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Abu Dhabi, UAEMonday 10 December 2018

Once upon a time: the festival that is preserving folk tales in Benin

The annual Memories of Africa festival helps to keep traditional stories alive

A Togolese professional storyteller speaks to the public gathered in Sainte Cecile Square in Cotonou during the African Memories Festival. AFP
A Togolese professional storyteller speaks to the public gathered in Sainte Cecile Square in Cotonou during the African Memories Festival. AFP

Dusk settles and oil lanterns cast a soft yellow light as a storyteller takes to the stage and bounds the audience with a magic spell of words. The tale is about a naughty girl who disobeys her parents and whistles at night – a way of summoning evil spirits. She is attacked by beasts, but is saved from death, thanks to the intervention of her neighbour, a hunter.

Djimada, a high-school student, is among those captivated by the centuries-old story. “I was always told never to whistle at night, but never understood why,” she says. “Now I know.”

The tiny African state Benin has a rich cultural history that includes a seam of folk tales, many handed down by walking storytellers known as “griots”.

Each year, the Memories of Africa festival, is held in Cotonou to honour the proud tradition. For two nights in mid-August, more than 30 communities from across Benin hold the event, which is organised by the Franco-Beninese association of the same name. Amelie Armao, a storyteller from France, came to steep herself in Benin’s oral treasures – an extraordinary but vanishing catalogue of spirits, talking animals, magical creatures, kings and queens, heroes and villains and witches.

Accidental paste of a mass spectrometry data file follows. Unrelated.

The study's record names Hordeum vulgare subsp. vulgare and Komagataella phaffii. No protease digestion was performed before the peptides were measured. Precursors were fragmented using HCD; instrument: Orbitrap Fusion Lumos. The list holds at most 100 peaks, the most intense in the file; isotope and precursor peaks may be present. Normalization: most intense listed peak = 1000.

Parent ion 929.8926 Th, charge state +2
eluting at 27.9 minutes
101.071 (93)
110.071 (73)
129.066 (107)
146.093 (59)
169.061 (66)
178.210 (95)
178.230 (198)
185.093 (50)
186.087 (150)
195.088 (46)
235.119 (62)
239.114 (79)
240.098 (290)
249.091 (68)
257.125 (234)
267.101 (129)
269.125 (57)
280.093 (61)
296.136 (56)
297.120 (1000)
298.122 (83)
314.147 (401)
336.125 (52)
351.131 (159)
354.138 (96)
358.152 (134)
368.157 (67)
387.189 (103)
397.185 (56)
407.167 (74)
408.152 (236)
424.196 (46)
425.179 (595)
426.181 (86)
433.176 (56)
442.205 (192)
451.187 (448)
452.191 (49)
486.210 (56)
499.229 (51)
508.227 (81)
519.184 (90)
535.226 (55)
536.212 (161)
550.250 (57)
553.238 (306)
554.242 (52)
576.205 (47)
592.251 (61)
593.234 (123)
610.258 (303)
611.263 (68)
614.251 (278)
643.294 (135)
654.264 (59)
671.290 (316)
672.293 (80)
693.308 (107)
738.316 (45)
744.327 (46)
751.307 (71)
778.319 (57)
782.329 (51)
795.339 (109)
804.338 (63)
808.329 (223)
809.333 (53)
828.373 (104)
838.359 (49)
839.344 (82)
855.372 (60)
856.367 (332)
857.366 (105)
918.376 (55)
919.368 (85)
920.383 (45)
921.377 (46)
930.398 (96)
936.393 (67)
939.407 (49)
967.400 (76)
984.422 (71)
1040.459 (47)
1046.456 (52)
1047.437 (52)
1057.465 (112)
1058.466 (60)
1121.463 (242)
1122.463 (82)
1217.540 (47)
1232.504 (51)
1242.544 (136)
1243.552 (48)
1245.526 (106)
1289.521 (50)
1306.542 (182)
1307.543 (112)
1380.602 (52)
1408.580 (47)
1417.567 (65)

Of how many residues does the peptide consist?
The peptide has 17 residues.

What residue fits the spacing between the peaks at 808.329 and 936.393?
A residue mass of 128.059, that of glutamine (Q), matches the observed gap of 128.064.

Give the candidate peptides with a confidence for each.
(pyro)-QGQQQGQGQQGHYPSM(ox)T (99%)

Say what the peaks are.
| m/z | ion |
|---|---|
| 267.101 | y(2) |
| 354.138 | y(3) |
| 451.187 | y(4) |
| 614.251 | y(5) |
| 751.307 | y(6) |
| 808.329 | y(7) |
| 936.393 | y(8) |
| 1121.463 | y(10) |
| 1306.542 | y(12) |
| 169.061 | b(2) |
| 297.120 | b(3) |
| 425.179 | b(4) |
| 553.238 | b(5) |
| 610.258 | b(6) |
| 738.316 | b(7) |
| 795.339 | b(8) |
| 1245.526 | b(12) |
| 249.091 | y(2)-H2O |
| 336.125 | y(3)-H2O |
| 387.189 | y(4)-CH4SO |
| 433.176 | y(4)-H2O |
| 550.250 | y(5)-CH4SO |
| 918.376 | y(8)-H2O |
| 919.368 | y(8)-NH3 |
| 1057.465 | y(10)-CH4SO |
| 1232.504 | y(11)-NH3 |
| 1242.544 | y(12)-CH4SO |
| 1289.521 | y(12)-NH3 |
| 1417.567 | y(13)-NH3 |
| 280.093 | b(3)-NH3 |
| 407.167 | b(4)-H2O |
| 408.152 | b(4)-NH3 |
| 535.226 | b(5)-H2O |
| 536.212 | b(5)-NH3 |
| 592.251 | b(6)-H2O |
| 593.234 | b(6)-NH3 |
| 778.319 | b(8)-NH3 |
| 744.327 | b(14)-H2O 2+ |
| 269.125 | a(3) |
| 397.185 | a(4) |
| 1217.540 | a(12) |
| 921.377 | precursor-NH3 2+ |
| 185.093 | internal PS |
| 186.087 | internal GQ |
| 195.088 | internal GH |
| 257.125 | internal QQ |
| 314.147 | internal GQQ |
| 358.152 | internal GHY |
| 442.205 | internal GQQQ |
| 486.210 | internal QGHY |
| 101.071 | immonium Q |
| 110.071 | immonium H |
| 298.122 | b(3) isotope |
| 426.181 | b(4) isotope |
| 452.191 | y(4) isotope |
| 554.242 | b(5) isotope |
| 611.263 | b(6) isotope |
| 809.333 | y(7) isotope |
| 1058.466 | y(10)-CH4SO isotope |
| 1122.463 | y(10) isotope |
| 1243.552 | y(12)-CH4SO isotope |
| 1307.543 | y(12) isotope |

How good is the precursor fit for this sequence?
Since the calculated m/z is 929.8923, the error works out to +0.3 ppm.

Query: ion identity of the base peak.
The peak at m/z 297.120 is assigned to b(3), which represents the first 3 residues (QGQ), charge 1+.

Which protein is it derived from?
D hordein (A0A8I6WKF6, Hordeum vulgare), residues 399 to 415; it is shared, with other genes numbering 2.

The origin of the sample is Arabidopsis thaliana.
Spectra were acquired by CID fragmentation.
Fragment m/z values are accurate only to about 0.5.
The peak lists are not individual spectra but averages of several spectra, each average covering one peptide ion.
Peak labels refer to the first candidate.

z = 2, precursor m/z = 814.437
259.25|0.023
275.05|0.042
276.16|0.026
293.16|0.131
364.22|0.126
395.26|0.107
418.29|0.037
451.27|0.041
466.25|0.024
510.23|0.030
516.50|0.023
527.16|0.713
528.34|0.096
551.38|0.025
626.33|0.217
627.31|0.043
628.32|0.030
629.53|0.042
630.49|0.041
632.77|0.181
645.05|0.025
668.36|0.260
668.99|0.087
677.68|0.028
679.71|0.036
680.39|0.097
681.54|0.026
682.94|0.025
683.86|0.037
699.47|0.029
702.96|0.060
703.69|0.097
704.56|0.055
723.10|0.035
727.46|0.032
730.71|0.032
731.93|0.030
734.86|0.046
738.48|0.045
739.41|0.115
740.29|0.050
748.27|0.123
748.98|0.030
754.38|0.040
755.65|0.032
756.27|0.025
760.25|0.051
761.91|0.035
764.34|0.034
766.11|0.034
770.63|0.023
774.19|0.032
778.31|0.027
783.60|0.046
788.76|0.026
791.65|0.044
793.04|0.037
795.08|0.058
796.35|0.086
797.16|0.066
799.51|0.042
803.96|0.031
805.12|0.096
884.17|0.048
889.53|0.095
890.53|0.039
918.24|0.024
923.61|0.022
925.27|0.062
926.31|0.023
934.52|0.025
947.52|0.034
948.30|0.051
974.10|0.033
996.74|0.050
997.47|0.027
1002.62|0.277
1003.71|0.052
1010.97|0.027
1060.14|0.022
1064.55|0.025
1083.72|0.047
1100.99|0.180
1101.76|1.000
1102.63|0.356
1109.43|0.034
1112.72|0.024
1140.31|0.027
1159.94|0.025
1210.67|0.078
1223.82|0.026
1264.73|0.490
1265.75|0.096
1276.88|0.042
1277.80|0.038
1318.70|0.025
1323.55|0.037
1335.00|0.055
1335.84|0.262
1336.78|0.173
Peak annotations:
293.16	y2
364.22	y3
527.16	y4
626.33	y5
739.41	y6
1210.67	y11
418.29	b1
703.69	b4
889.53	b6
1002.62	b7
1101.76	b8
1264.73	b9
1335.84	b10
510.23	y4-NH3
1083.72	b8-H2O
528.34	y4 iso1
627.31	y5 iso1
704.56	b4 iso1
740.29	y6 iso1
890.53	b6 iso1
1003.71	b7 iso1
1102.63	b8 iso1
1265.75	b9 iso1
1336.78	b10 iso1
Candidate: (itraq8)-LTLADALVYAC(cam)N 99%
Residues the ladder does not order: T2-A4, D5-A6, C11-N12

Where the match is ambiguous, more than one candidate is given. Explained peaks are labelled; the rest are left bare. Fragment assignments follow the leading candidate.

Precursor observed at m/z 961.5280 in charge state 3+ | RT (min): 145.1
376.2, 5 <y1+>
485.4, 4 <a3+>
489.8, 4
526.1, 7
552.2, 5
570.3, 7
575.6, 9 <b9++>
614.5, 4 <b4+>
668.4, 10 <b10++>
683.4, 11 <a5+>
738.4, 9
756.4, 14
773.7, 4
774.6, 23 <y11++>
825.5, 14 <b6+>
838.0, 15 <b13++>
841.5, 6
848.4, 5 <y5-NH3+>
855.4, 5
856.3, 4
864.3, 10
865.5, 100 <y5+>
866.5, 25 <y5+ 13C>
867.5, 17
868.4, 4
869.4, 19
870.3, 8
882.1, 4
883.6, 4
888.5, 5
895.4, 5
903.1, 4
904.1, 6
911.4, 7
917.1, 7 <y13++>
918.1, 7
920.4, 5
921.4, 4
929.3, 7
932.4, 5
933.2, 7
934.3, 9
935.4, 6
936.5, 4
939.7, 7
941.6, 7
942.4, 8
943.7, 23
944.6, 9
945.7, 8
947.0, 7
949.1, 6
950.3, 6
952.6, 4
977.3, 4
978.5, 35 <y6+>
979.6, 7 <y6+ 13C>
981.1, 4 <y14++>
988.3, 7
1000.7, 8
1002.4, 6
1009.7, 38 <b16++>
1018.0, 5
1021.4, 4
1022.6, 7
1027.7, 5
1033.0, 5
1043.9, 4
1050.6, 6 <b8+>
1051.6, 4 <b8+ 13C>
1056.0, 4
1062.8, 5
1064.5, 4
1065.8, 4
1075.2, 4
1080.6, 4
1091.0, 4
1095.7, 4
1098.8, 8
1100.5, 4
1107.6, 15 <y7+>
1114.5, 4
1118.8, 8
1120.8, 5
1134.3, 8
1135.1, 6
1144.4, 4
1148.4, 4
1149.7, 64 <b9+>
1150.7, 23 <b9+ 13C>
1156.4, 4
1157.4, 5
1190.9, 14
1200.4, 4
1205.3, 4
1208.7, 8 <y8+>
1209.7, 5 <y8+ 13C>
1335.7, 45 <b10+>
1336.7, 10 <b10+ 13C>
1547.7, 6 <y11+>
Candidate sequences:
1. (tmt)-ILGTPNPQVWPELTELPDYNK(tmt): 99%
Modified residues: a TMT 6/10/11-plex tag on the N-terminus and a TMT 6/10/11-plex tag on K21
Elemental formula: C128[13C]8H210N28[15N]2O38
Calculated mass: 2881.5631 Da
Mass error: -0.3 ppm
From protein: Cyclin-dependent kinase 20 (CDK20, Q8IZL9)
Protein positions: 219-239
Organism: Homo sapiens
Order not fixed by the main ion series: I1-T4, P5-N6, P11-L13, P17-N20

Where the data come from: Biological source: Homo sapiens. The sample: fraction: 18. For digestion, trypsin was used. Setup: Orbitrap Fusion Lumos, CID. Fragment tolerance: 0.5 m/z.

“I started my career telling African stories,” Armao says. “I find them steeped with meaning, humour and philosophy”.

Like Djimada, this is the first time many of the audience hear the stories, a reflection of the reality that oral storytelling has been losing its cultural prestige.

Chris-Mael Tonoukouin, a teacher in Cotonou, says: “In the good old days, we sat on the floor around a kerosene lamp. We were listening to our grandparents tell these funny stories between humans and animals.”

The point of the festival, whose tales are recounted in French and local language Fongbe, is so younger people can hear the tales, “then teach their children”, Memories of Africa’s Raoul Atchaka says.

The association held a storytelling contest in 2000. More than 1,000 young people took part, creating books containing more than 1,500 stories.

“We must create African heroes to stand alongside Snow White and Little Red Riding Hood,” says Carmen Toudon, a Beninese author.

“It plays a role of conservation of heritage, history, knowledge and perpetuates the identity of peoples,” says Patrice Toton, a Benin storyteller based in France. He hopes in 100 years, a child in Benin will still know not to whistle at night.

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